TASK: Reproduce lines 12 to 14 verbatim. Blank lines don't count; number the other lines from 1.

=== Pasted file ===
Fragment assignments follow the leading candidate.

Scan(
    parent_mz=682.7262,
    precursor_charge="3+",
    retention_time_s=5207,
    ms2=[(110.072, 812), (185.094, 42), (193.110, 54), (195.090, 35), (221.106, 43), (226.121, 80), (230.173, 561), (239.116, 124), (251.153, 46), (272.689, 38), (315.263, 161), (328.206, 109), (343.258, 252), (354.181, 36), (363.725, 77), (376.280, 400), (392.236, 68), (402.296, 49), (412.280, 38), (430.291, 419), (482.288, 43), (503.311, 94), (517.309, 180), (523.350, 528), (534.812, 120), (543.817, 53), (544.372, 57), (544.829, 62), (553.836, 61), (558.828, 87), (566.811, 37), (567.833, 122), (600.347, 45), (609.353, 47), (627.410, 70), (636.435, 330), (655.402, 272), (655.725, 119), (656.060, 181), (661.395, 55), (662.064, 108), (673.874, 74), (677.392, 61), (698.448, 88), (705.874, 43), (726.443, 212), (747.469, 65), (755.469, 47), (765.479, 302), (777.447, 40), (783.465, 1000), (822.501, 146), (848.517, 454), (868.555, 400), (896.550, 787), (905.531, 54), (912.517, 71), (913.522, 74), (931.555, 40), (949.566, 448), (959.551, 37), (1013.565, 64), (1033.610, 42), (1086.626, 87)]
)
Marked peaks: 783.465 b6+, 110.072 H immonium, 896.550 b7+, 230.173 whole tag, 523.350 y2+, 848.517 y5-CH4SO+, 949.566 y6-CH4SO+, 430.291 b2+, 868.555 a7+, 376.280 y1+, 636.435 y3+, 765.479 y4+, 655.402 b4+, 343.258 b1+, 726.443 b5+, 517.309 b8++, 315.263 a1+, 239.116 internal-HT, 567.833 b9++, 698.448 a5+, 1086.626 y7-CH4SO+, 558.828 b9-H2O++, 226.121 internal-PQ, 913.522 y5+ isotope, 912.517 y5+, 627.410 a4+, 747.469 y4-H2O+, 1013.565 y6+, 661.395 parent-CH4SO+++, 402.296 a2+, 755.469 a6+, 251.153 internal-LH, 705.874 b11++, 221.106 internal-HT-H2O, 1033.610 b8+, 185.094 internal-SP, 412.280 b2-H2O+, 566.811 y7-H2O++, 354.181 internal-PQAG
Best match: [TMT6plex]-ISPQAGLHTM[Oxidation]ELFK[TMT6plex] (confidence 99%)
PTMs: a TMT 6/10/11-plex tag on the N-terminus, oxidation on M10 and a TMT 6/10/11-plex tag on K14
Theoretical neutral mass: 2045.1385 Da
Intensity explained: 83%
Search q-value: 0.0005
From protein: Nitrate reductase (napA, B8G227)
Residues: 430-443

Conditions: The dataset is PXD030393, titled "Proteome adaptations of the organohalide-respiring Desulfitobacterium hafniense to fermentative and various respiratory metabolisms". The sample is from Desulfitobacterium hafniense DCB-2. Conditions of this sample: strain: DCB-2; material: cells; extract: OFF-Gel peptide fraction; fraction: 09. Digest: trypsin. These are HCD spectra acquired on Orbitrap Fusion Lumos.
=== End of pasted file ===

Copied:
Intensity explained: 83%
Search q-value: 0.0005
From protein: Nitrate reductase (napA, B8G227)